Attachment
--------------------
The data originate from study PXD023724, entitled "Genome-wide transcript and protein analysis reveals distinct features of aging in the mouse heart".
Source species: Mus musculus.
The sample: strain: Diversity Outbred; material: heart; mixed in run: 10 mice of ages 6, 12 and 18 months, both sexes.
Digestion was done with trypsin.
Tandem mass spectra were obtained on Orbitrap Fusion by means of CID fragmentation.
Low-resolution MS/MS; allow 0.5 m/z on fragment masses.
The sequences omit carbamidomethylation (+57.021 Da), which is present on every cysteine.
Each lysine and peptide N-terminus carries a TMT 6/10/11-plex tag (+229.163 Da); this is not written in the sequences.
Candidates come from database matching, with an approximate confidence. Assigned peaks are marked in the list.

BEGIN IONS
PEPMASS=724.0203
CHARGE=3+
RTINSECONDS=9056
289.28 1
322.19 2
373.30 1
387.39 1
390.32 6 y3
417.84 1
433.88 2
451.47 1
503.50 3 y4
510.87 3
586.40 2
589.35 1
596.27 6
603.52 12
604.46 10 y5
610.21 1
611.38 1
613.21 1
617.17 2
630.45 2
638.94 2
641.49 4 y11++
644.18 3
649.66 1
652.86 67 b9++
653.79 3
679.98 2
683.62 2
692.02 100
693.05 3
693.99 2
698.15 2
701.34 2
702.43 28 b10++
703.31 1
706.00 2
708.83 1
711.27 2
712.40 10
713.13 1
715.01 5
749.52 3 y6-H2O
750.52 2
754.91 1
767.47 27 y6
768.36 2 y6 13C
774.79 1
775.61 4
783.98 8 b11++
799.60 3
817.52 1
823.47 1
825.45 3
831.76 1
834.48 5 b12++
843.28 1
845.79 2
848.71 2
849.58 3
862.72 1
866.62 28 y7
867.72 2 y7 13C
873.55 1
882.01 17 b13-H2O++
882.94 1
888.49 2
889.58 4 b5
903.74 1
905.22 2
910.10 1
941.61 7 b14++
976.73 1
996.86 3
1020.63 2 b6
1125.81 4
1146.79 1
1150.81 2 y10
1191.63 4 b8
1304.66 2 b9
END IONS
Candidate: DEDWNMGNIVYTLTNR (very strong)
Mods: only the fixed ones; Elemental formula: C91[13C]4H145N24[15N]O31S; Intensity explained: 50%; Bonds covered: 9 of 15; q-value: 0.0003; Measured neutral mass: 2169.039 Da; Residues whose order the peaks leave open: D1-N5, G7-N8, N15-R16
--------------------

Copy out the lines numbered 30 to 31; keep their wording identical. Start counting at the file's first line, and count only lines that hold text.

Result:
611.38 1
613.21 1